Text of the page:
Strategy, Threat intelligence, Threats, Cyberespionage, Cybercrime

Cybercrime groups are selling hacking skills, and some countries are buying

Cybersecurity researchers at BlackBerry say cybercrime-as-a-service schemes have captured the attention of nation states with active hacking operations, who now have the option to hire cybercriminals to carry out attacks such as phishing, malware or breaching networks for money, ZDNet reports. “The emergence, sophistication, and anonymity of crimeware-as-a-service means that nation states can mask their efforts behind third-party contractors and an almost impenetrable wall of plausible deniability,” according to the BlackBerry 2021 Threat Report. The Bahamut hacking campaign, which targeted governments, private industry and individuals for several years through operations including phishing, social engineering and zero-day attacks, serves as an example of the level of sophistication cybercriminals can attain in their attacks, Blackberry researchers said. They pointed out that the Bahamut hackers likely picked their targets based on profit and worked for various clients. Bahamut is currently still active with campaigns against government agencies across the Middle East and has also been active in South Asia, mostly using smartphone-based attacks, the researchers said.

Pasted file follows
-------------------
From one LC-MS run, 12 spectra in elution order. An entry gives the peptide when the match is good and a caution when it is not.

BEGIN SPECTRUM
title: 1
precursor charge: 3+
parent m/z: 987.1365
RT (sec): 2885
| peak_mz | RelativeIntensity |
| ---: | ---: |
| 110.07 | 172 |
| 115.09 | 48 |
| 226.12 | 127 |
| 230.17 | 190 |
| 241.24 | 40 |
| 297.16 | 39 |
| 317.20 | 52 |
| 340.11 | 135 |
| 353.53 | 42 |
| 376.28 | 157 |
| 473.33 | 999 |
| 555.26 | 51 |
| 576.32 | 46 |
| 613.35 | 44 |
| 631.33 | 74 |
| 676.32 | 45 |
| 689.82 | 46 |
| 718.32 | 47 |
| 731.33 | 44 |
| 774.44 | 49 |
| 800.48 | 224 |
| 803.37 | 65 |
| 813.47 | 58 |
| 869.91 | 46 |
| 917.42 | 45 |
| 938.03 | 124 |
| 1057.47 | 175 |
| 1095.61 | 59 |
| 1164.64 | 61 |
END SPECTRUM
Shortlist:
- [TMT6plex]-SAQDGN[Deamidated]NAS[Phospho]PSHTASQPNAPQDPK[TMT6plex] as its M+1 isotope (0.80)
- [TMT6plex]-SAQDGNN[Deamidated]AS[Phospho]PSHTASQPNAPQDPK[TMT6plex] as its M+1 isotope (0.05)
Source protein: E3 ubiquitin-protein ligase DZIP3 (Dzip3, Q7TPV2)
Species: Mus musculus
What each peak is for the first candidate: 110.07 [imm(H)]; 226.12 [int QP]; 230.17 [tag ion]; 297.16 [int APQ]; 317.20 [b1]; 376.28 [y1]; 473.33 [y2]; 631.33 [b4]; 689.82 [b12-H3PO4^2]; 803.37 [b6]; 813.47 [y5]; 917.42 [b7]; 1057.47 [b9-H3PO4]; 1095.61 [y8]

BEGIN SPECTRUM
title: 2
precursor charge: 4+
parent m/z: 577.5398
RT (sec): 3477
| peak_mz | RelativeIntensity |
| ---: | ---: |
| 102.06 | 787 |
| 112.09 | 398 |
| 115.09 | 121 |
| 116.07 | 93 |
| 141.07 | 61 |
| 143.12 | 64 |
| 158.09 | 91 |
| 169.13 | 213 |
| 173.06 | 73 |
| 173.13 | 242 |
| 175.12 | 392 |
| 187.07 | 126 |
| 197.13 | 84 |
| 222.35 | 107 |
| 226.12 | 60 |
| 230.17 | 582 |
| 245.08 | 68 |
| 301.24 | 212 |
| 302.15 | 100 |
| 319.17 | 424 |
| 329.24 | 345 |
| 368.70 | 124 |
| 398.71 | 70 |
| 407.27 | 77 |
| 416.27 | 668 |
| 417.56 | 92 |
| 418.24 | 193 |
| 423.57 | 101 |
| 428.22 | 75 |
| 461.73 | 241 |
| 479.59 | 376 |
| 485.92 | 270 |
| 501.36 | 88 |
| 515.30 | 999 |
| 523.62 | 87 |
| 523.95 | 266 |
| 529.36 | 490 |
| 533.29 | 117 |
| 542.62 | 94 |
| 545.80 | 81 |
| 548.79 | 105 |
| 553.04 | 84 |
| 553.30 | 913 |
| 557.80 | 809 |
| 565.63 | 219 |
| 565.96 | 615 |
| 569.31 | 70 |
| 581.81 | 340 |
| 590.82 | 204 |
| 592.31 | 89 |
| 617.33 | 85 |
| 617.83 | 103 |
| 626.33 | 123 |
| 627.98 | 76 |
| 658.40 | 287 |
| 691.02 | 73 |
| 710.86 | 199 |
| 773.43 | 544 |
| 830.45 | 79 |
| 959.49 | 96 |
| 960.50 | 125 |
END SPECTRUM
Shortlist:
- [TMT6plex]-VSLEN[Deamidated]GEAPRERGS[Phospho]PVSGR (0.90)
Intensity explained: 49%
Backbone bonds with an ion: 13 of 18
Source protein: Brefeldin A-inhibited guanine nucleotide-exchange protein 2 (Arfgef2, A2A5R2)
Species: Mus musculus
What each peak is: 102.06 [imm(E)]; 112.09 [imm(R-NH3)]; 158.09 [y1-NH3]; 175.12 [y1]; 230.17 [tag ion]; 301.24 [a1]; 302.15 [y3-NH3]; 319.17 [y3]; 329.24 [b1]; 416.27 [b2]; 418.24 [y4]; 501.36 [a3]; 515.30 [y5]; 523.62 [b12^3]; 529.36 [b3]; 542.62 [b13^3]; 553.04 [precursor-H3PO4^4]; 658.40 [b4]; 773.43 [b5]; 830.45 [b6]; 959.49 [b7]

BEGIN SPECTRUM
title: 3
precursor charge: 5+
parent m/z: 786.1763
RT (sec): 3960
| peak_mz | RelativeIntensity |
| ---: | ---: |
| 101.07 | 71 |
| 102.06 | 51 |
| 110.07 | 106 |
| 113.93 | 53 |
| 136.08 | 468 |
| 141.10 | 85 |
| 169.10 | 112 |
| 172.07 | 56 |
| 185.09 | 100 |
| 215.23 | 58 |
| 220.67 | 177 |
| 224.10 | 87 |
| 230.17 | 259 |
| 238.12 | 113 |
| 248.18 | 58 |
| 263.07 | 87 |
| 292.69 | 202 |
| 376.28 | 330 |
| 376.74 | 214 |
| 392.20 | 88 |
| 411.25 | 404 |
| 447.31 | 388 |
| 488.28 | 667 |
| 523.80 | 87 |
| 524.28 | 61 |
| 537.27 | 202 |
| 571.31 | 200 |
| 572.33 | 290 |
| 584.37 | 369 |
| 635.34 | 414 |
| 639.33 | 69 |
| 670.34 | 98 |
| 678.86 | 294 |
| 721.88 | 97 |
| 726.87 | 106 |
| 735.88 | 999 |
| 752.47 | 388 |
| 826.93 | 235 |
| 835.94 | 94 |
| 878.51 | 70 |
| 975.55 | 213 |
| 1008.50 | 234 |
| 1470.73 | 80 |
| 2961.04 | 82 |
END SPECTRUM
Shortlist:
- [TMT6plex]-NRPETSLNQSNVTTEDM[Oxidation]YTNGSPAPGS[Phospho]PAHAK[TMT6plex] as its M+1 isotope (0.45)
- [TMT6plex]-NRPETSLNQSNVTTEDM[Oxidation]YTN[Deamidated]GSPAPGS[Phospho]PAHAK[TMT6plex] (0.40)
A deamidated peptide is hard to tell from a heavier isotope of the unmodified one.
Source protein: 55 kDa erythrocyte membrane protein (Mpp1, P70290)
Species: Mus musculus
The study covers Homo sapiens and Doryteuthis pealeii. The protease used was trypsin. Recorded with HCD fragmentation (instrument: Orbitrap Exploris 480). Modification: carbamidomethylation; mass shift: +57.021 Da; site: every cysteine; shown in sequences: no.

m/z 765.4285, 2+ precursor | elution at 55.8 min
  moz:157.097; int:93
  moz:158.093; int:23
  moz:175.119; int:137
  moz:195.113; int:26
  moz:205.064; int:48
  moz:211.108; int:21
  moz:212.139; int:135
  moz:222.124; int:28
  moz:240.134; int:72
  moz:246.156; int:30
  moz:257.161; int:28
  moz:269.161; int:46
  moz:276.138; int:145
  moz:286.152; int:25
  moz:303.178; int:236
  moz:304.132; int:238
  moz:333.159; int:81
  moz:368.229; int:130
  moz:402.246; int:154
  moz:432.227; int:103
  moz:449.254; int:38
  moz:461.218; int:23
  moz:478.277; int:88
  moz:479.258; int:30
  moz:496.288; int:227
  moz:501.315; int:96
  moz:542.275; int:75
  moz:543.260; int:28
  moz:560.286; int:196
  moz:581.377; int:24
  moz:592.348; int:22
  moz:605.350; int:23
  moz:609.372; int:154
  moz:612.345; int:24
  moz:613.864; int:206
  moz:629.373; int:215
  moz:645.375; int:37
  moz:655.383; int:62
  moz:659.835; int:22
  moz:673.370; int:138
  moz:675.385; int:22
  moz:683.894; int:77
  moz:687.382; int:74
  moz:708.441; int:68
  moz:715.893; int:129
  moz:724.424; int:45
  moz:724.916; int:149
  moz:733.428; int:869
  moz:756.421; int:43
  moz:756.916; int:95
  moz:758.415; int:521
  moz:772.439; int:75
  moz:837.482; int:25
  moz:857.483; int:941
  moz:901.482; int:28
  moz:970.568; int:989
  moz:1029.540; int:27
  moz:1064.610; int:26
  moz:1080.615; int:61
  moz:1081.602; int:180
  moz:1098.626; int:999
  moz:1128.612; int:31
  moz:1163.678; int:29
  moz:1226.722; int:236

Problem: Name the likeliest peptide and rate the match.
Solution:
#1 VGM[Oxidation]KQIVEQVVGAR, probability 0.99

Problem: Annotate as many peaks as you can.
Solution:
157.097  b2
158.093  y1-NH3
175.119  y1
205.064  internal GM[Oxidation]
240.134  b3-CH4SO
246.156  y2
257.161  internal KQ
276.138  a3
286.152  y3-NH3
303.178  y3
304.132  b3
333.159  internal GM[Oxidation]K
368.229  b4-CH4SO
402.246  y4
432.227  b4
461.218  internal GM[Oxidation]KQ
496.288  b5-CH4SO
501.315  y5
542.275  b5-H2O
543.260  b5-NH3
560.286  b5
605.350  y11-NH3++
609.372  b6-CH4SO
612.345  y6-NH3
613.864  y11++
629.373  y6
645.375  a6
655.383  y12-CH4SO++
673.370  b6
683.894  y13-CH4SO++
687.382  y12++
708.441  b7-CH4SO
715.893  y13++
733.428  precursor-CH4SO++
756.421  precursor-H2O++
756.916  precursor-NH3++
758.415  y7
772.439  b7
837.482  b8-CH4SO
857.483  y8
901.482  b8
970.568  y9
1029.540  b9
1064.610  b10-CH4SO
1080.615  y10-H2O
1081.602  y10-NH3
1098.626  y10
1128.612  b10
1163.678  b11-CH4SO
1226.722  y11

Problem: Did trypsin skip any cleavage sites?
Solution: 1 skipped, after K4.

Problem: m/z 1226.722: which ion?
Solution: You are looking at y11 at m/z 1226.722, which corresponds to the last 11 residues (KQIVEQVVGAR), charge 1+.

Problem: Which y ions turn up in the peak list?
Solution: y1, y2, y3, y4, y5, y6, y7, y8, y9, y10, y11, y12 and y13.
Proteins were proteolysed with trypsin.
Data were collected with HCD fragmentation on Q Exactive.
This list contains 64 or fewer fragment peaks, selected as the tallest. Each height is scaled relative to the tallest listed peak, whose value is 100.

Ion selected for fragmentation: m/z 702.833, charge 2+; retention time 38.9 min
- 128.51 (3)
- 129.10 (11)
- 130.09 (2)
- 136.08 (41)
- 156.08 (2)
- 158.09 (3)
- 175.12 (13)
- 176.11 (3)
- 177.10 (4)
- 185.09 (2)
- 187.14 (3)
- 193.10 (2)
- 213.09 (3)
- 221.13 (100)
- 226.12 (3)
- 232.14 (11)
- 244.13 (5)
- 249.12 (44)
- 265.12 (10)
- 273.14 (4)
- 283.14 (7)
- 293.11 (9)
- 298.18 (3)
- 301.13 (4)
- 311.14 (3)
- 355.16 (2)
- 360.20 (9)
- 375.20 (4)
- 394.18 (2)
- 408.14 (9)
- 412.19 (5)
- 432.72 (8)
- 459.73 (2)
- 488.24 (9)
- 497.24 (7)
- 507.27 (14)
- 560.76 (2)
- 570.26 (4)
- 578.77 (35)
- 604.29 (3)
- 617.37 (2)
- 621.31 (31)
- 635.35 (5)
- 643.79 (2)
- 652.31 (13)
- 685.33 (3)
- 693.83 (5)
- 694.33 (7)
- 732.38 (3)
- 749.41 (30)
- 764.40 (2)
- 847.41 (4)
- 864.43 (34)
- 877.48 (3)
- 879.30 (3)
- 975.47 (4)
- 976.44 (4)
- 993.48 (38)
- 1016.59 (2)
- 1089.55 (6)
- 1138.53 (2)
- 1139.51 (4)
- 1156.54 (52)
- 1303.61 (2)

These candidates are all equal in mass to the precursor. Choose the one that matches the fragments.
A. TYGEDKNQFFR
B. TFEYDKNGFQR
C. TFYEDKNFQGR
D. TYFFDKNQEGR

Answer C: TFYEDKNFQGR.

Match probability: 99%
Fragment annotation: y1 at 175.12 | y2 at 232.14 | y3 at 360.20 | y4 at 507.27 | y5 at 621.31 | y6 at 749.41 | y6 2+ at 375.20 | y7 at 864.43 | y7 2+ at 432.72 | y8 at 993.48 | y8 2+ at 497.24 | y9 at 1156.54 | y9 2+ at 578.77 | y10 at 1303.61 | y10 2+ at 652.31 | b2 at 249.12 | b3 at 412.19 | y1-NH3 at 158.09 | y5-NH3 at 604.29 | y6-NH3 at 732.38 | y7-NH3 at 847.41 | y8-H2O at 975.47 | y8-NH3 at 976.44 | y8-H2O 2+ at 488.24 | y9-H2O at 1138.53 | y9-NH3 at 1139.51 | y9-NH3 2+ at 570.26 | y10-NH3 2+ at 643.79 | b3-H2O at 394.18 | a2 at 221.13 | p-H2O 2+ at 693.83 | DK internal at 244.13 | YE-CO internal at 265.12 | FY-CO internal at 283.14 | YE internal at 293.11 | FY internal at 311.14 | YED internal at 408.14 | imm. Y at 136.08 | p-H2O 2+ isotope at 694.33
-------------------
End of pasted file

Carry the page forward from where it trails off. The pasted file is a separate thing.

SC Media Editor in Chief Jill Aitoro has 20 years of experience editing and reporting on technology, business and policy. She also serves as editorial director at SC Media’s parent company, CyberRisk Alliance. Prior to joining CRA, she worked at Sightline Media as editor of Defense News and executive editor of the Business-to-Government Group. She previously worked at Washington Business Journal and Nextgov, covering federal technology, contracting and policy, as well as CMP Media’s VARBusiness and CRN and Penton Media’s iSeries News.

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